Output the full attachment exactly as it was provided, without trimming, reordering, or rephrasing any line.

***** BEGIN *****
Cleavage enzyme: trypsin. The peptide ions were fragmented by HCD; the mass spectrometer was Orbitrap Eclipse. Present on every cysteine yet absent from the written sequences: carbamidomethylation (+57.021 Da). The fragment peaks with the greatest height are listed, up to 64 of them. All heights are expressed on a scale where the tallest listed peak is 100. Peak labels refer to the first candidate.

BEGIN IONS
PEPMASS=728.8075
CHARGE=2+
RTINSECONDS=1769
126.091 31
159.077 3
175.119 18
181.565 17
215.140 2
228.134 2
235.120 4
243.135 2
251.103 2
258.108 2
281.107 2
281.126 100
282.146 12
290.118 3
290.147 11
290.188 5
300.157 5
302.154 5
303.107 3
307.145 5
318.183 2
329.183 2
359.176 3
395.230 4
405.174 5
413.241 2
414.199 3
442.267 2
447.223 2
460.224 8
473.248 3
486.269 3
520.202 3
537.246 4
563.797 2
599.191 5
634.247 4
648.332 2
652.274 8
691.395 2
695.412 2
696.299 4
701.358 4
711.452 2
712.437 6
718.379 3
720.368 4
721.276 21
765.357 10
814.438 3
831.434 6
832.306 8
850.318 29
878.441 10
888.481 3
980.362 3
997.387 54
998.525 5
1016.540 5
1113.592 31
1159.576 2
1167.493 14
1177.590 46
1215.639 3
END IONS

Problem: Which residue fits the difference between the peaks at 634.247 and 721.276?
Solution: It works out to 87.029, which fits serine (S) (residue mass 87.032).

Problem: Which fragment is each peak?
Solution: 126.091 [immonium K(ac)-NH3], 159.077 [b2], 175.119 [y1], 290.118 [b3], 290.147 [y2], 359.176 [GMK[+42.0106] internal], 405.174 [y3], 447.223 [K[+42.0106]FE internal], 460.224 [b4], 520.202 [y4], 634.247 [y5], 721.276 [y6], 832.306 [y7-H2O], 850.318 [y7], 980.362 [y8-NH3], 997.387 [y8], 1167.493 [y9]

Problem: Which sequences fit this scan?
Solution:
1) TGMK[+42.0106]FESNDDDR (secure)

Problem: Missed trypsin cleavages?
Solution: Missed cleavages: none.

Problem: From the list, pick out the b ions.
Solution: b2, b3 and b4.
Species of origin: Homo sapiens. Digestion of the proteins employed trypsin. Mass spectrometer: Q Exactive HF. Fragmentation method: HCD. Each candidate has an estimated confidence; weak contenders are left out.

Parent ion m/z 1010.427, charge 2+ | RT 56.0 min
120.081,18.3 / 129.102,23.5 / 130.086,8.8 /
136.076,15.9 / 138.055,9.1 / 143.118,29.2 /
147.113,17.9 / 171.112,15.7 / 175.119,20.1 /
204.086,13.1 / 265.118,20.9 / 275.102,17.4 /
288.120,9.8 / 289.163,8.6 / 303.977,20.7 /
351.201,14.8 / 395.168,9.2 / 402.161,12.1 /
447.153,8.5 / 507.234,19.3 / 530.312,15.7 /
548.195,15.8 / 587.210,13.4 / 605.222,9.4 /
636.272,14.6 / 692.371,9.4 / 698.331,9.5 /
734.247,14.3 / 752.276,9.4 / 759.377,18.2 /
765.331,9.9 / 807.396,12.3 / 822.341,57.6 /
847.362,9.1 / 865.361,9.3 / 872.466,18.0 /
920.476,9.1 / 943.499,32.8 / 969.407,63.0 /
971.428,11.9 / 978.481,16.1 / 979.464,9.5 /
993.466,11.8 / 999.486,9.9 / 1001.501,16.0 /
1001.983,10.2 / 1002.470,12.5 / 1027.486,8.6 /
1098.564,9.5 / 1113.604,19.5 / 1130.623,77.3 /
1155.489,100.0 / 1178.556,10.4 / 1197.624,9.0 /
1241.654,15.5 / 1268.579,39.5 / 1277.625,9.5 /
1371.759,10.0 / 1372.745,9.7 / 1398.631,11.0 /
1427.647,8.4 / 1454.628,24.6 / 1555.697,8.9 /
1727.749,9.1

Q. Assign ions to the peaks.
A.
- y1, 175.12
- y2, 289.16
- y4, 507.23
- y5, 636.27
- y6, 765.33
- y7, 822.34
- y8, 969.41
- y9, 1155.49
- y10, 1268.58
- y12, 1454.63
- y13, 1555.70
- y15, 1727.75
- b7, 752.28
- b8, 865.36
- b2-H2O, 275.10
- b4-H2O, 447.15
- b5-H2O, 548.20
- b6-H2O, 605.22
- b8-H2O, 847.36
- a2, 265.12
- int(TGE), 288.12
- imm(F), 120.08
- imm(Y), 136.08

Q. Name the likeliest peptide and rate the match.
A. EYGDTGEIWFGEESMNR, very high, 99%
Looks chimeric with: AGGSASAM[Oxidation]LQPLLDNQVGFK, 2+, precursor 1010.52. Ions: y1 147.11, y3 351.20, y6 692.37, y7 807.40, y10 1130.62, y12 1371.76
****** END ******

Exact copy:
Cleavage enzyme: trypsin. The peptide ions were fragmented by HCD; the mass spectrometer was Orbitrap Eclipse. Present on every cysteine yet absent from the written sequences: carbamidomethylation (+57.021 Da). The fragment peaks with the greatest height are listed, up to 64 of them. All heights are expressed on a scale where the tallest listed peak is 100. Peak labels refer to the first candidate.

BEGIN IONS
PEPMASS=728.8075
CHARGE=2+
RTINSECONDS=1769
126.091 31
159.077 3
175.119 18
181.565 17
215.140 2
228.134 2
235.120 4
243.135 2
251.103 2
258.108 2
281.107 2
281.126 100
282.146 12
290.118 3
290.147 11
290.188 5
300.157 5
302.154 5
303.107 3
307.145 5
318.183 2
329.183 2
359.176 3
395.230 4
405.174 5
413.241 2
414.199 3
442.267 2
447.223 2
460.224 8
473.248 3
486.269 3
520.202 3
537.246 4
563.797 2
599.191 5
634.247 4
648.332 2
652.274 8
691.395 2
695.412 2
696.299 4
701.358 4
711.452 2
712.437 6
718.379 3
720.368 4
721.276 21
765.357 10
814.438 3
831.434 6
832.306 8
850.318 29
878.441 10
888.481 3
980.362 3
997.387 54
998.525 5
1016.540 5
1113.592 31
1159.576 2
1167.493 14
1177.590 46
1215.639 3
END IONS

Problem: Which residue fits the difference between the peaks at 634.247 and 721.276?
Solution: It works out to 87.029, which fits serine (S) (residue mass 87.032).

Problem: Which fragment is each peak?
Solution: 126.091 [immonium K(ac)-NH3], 159.077 [b2], 175.119 [y1], 290.118 [b3], 290.147 [y2], 359.176 [GMK[+42.0106] internal], 405.174 [y3], 447.223 [K[+42.0106]FE internal], 460.224 [b4], 520.202 [y4], 634.247 [y5], 721.276 [y6], 832.306 [y7-H2O], 850.318 [y7], 980.362 [y8-NH3], 997.387 [y8], 1167.493 [y9]

Problem: Which sequences fit this scan?
Solution:
1) TGMK[+42.0106]FESNDDDR (secure)

Problem: Missed trypsin cleavages?
Solution: Missed cleavages: none.

Problem: From the list, pick out the b ions.
Solution: b2, b3 and b4.
Species of origin: Homo sapiens. Digestion of the proteins employed trypsin. Mass spectrometer: Q Exactive HF. Fragmentation method: HCD. Each candidate has an estimated confidence; weak contenders are left out.

Parent ion m/z 1010.427, charge 2+ | RT 56.0 min
120.081,18.3 / 129.102,23.5 / 130.086,8.8 /
136.076,15.9 / 138.055,9.1 / 143.118,29.2 /
147.113,17.9 / 171.112,15.7 / 175.119,20.1 /
204.086,13.1 / 265.118,20.9 / 275.102,17.4 /
288.120,9.8 / 289.163,8.6 / 303.977,20.7 /
351.201,14.8 / 395.168,9.2 / 402.161,12.1 /
447.153,8.5 / 507.234,19.3 / 530.312,15.7 /
548.195,15.8 / 587.210,13.4 / 605.222,9.4 /
636.272,14.6 / 692.371,9.4 / 698.331,9.5 /
734.247,14.3 / 752.276,9.4 / 759.377,18.2 /
765.331,9.9 / 807.396,12.3 / 822.341,57.6 /
847.362,9.1 / 865.361,9.3 / 872.466,18.0 /
920.476,9.1 / 943.499,32.8 / 969.407,63.0 /
971.428,11.9 / 978.481,16.1 / 979.464,9.5 /
993.466,11.8 / 999.486,9.9 / 1001.501,16.0 /
1001.983,10.2 / 1002.470,12.5 / 1027.486,8.6 /
1098.564,9.5 / 1113.604,19.5 / 1130.623,77.3 /
1155.489,100.0 / 1178.556,10.4 / 1197.624,9.0 /
1241.654,15.5 / 1268.579,39.5 / 1277.625,9.5 /
1371.759,10.0 / 1372.745,9.7 / 1398.631,11.0 /
1427.647,8.4 / 1454.628,24.6 / 1555.697,8.9 /
1727.749,9.1

Q. Assign ions to the peaks.
A.
- y1, 175.12
- y2, 289.16
- y4, 507.23
- y5, 636.27
- y6, 765.33
- y7, 822.34
- y8, 969.41
- y9, 1155.49
- y10, 1268.58
- y12, 1454.63
- y13, 1555.70
- y15, 1727.75
- b7, 752.28
- b8, 865.36
- b2-H2O, 275.10
- b4-H2O, 447.15
- b5-H2O, 548.20
- b6-H2O, 605.22
- b8-H2O, 847.36
- a2, 265.12
- int(TGE), 288.12
- imm(F), 120.08
- imm(Y), 136.08

Q. Name the likeliest peptide and rate the match.
A. EYGDTGEIWFGEESMNR, very high, 99%
Looks chimeric with: AGGSASAM[Oxidation]LQPLLDNQVGFK, 2+, precursor 1010.52. Ions: y1 147.11, y3 351.20, y6 692.37, y7 807.40, y10 1130.62, y12 1371.76